“And that’s precisely the problem,” says Lani. Generally, it is easier to deal with a black and white situation. Sitting in the plain conference room of his institute in Tirana, the expert cites censorship as an example of what he means. Black refers to censorship by the government and white means that there is no censorship. In reality, however, many journalists in Albania censor themselves, which leads us to the tricky grey zone Lani talks about.
If editorial staffs are financially dependent on their media groups, it is rather unlikely that journalists will risk biting the hand that feeds them, which puts a curb on freedom of expression. In the press freedom index published by Reporters without Borders, Albania currently ranks 75th out of 180 countries. Both the NGO and the European Commission regard the country’s high concentration of media ownership as particularly problematic. This is also reflected in the Media Ownership Monitor for Albania, published by Reporters without Borders and the Balkan Investigative Reporting Network (BIRN) in March 2018.
According to the database, a few major owners control more than half of the audience share through their publishing houses, radio stations and TV stations – generating around 90 per cent of sales revenues. Still, there is no clear black and white separation here either. For example, Top Channel, which was involved in revealing the legal scandal, belongs to the media empire of Vjollca Hoxha. Her husband, who founded the empire, started his business career as a coffee importer. Ten years ago, he died in a car accident with his Ferrari 599.
All five broadcasting licences for the country’s commercial digital TV are owned by only three families, as data compiled by BIRN shows. What is alarming is that as in many other countries, TV is considered by far the most important medium in Albania, followed by radio. In radio, around two thirds of the audience share is controlled by only four owners – two of which are among the TV station owners with the highest reach.
Most newspapers, on the other hand, are produced in small runs only and play only a small role, particularly in rural areas. Just the same, in print media the top four owners have a combined readership of more than 40 per cent.
Even though freedom of the press has been protected by the Albanian constitution since 1998, media entrepreneurs use their influence to set a clear political agenda in news reporting. “Independent journalism’s best chance is the Internet,” says Besar Likmeta, BIRN’s editor-in-chief in Tirana. Platforms such as the Balkan Investigative Reporting Network, which the Albanian journalist works for, have not only gained recognition but a broader reach over the past few years.
BalkanInsight.com, the flagship of this media network that is organised as an NGO, states that it is read in more than 200 countries worldwide. In the inconspicuous editorial office in Tirana, which has more the feel of a private home, Likmeta explains that quality media in Albania are more sought after than ever: “Most people are less easily influenced than a few years ago. They can easily check for themselves whether something they read about, listen to or watch is true.” This is advantageous for platforms like BIRN that primarily focus on investigative research and use social media platforms such as Twitter and Facebook to draw attention to themselves and their websites. In Likmeta’s view, the quality of reporting is critical, with two factors being particularly significant: regional presence and well-trained reporters.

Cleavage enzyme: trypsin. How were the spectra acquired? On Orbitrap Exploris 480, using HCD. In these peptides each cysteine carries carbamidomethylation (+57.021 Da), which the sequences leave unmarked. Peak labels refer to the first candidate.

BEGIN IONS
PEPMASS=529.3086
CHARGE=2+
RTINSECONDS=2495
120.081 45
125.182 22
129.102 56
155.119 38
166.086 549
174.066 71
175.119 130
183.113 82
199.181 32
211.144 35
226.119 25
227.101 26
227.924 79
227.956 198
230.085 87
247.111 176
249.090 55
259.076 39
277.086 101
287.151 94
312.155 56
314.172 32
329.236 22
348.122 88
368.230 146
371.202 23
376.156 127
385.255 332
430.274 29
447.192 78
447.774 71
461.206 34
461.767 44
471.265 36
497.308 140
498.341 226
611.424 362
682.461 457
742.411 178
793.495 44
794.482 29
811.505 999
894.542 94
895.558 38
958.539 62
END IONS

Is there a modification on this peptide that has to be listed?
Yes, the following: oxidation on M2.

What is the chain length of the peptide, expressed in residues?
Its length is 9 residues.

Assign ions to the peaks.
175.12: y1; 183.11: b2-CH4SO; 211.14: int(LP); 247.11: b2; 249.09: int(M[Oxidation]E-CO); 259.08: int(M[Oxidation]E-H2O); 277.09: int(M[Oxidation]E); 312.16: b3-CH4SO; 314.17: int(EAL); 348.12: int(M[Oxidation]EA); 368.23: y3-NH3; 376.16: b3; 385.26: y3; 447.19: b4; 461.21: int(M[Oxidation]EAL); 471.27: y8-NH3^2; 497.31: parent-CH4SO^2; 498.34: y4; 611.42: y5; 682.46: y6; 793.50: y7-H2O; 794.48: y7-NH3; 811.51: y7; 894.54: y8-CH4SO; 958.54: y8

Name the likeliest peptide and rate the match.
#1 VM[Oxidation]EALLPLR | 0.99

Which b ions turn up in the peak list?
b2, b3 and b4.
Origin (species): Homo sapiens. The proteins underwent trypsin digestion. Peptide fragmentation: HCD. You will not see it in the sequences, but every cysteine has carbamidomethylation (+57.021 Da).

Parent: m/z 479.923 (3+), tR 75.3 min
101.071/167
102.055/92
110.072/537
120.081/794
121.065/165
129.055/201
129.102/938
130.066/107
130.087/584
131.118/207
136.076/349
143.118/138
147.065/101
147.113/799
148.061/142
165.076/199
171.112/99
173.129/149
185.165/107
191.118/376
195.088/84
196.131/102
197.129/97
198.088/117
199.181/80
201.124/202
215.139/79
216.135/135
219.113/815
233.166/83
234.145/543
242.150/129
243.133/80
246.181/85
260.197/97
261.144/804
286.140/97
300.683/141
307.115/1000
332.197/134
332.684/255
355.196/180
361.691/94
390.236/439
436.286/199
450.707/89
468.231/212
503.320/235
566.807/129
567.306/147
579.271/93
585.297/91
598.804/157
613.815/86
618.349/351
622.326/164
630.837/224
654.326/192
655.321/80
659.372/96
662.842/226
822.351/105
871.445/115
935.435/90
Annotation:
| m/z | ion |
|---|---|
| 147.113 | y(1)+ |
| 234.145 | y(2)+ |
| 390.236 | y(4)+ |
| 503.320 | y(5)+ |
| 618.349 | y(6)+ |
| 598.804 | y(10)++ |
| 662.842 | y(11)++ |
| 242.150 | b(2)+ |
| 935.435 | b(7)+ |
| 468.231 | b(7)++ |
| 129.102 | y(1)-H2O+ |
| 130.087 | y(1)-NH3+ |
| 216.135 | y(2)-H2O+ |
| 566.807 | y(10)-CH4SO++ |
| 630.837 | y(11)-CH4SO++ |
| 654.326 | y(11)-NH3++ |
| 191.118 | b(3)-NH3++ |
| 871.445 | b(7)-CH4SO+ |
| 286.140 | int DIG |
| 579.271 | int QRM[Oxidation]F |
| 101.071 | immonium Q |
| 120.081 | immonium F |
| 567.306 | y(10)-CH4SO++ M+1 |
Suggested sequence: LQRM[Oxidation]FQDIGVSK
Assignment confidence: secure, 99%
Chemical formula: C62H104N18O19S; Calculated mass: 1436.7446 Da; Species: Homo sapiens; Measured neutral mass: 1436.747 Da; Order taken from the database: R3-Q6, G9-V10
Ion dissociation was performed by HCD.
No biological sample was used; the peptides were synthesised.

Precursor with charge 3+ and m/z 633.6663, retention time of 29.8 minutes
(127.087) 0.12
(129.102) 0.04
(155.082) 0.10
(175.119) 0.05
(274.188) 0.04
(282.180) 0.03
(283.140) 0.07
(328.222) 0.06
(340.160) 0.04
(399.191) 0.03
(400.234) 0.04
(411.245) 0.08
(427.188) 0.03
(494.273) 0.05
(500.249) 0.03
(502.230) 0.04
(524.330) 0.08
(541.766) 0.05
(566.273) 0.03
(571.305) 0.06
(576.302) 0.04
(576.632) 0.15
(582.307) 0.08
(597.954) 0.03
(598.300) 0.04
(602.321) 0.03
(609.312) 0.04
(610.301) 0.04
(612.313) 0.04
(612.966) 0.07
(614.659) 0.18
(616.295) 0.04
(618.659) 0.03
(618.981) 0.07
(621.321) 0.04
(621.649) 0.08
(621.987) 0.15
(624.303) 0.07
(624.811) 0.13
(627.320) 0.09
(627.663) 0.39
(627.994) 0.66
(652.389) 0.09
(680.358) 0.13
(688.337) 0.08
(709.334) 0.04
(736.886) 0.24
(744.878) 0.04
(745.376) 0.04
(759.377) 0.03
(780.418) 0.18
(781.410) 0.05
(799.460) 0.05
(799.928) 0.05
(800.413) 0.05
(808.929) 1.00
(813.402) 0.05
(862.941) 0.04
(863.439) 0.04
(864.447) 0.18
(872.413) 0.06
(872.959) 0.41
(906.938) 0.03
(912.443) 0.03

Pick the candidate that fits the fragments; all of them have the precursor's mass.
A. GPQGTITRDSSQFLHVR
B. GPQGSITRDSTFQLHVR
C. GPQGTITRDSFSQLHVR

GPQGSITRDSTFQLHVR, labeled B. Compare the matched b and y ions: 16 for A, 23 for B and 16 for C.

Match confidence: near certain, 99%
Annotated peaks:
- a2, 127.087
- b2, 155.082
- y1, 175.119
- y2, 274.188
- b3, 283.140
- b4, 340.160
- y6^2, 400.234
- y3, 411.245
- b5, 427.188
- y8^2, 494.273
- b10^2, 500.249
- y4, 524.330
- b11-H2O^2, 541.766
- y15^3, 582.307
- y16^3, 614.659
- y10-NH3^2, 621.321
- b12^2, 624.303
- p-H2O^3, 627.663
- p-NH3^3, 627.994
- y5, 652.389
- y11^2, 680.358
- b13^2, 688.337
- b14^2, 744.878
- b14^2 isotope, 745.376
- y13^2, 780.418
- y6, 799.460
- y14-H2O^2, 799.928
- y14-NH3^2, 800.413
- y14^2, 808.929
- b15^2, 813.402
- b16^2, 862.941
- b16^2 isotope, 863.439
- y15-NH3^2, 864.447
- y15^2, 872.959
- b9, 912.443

With offices in Albania, Bosnia and Herzegovina, Kosovo, Macedonia, Romania and Serbia, BIRN does not only rely on traditional journalistic work but also offers regular workshops to provide editors with further training – and enable readers, listeners and viewers to take a glimpse behind the scenes. Bringing journalists and the recipients of their work together is a good opportunity to keep reminding both sides of the value of independent reporting, says Likmeta. If you meet people who are affected by issues such as self-censorship in person, you are more likely to be able to ban these from everyday life.
Around 80 per cent of surveyed journalists in Albania said that they would censor themselves to avoid being dismissed, the Media Ownership Monitor 2018 showed. They would rather pocket the few lek they get paid and adhere to the editorial policy. In addition to direct contact with readers, listeners and viewers, a special online code and ethical guidelines applicable to all media now aim to counteract this situation. These guidelines have only recently been developed by the Albanian Media Institute. With a view to Albania’s accession to the European Union, the European Commission Progress Report 2018 also noted the need to improve legal conditions regarding the work of journalists – by providing legal remedies to create an economic environment that ensures independent reporting.
Presenter Blendi Salaj, media expert Remzi Lani and reporter Besar Likmeta all agree that this is imperative for uncovering corruption cases such as the one following the murder of the 22-year-old. They also agree that when it comes to the general development of the fourth estate, lighter grey tones are currently beginning to emerge.